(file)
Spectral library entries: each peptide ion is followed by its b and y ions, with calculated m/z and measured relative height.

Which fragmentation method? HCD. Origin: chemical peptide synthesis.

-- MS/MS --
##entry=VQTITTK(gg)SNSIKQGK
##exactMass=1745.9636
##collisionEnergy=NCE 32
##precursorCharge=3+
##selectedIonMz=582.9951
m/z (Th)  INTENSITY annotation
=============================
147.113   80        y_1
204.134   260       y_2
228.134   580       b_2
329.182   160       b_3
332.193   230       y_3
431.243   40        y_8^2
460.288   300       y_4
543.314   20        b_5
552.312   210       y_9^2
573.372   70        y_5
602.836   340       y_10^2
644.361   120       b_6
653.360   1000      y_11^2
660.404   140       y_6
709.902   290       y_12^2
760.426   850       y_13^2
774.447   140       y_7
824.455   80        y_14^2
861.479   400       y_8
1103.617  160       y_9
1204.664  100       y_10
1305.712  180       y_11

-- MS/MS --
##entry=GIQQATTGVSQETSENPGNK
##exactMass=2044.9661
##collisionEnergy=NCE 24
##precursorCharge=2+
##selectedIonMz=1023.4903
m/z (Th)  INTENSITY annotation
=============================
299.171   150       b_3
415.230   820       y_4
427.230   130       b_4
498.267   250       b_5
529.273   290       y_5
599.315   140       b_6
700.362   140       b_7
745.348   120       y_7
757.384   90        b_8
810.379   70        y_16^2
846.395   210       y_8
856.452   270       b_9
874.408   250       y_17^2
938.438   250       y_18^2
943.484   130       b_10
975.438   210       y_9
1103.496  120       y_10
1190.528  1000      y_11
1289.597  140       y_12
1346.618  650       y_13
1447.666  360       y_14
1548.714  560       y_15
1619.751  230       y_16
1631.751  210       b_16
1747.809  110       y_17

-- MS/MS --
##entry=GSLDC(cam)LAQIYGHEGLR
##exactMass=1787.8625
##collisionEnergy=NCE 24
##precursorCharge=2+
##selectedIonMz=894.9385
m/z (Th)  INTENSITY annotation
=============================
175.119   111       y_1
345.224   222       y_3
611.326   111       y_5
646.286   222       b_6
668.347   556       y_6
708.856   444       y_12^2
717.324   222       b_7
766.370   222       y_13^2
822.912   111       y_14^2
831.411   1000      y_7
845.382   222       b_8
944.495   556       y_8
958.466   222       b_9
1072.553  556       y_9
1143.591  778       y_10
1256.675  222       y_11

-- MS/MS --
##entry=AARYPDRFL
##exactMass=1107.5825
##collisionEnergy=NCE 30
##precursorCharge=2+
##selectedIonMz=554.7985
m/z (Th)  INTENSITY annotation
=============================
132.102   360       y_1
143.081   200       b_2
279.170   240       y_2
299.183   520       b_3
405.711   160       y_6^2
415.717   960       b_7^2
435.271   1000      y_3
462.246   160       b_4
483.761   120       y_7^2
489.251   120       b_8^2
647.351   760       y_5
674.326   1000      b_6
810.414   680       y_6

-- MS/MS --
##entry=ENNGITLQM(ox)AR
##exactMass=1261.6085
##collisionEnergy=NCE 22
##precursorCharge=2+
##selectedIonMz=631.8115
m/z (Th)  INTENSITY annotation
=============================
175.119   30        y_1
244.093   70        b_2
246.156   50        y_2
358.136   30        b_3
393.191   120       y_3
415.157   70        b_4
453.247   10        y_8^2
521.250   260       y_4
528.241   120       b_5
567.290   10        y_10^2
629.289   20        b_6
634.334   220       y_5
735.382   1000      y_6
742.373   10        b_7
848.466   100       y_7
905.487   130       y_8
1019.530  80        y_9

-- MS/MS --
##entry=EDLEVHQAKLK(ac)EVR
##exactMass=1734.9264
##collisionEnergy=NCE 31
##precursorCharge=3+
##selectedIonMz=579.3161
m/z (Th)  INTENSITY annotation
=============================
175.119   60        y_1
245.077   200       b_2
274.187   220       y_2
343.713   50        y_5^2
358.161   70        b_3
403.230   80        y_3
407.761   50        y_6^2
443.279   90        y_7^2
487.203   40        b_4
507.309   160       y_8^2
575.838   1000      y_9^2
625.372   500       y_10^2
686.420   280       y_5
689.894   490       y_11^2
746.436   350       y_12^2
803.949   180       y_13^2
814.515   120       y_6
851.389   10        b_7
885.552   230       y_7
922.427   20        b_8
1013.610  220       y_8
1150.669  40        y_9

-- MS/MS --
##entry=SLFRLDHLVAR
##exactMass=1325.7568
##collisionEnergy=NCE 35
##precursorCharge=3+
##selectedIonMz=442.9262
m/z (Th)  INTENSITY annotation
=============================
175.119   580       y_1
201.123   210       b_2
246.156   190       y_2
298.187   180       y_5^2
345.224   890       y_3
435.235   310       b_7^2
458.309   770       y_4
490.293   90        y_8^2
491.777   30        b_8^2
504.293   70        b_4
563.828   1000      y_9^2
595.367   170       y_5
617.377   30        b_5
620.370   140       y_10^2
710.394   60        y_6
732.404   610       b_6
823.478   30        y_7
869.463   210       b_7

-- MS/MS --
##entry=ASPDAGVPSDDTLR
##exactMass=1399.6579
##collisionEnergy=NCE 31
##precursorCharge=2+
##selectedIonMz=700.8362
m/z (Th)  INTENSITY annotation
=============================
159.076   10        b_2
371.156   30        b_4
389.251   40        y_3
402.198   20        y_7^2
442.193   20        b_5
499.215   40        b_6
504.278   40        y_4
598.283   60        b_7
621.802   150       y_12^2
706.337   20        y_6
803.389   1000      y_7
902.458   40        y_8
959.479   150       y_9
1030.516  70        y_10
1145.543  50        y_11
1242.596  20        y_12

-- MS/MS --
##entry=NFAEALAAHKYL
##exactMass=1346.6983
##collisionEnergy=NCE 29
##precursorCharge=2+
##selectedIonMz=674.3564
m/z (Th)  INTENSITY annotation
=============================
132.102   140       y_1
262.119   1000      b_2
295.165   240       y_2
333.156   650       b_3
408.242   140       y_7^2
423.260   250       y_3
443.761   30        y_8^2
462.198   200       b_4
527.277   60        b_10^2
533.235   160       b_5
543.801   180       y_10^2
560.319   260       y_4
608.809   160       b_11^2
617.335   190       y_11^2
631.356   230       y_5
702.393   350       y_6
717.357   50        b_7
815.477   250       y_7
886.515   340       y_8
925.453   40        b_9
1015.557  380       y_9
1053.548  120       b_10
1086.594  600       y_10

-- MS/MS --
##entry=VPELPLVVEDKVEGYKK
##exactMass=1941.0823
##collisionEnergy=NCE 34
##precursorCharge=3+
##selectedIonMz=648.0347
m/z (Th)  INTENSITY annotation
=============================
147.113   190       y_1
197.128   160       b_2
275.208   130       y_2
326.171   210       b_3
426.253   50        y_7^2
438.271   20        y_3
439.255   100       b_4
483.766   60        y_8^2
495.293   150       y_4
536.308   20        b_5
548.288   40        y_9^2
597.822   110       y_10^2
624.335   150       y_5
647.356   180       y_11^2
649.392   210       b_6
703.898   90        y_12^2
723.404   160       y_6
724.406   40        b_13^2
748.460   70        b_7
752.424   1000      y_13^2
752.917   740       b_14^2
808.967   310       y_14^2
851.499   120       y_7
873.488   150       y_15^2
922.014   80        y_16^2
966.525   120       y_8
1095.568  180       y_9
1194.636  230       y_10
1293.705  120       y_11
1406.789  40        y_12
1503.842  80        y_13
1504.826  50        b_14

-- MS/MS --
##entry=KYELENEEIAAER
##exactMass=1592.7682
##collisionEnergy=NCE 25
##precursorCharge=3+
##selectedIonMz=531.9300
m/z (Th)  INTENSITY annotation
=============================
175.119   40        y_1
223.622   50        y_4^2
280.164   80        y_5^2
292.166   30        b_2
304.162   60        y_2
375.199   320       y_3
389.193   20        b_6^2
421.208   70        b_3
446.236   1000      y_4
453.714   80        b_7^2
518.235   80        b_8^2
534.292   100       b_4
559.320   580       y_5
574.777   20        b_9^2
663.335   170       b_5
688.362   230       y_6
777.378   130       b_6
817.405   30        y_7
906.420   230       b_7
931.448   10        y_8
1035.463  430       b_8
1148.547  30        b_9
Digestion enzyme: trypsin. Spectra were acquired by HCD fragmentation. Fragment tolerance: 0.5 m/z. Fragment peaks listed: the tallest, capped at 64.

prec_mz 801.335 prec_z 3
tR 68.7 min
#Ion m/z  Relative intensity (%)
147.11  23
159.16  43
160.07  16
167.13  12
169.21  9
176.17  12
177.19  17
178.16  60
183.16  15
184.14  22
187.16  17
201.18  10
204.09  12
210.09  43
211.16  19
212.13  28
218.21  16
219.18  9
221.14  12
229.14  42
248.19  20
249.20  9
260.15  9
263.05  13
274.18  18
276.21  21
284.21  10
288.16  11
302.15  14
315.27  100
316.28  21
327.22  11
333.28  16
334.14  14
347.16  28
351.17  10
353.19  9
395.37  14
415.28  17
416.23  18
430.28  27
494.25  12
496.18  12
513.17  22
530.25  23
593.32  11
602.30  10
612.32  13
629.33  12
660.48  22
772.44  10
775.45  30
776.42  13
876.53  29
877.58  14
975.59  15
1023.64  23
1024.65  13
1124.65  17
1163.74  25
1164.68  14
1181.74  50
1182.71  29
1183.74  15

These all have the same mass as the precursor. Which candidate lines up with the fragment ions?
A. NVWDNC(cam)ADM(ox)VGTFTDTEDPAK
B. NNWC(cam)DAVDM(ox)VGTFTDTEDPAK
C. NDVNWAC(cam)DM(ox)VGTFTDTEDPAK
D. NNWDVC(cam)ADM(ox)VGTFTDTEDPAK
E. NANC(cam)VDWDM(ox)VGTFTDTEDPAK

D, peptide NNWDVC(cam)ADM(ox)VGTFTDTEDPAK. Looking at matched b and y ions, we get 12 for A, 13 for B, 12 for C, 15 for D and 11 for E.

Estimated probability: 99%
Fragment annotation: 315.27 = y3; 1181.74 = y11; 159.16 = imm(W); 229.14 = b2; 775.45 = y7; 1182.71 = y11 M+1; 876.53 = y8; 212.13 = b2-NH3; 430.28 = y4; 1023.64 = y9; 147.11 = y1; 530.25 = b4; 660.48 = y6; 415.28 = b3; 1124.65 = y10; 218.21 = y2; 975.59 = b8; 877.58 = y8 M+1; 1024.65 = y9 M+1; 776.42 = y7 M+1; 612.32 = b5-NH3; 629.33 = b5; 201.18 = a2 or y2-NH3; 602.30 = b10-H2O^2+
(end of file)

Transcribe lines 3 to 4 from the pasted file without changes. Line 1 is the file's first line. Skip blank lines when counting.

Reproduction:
-- MS/MS --
##entry=VQTITTK(gg)SNSIKQGK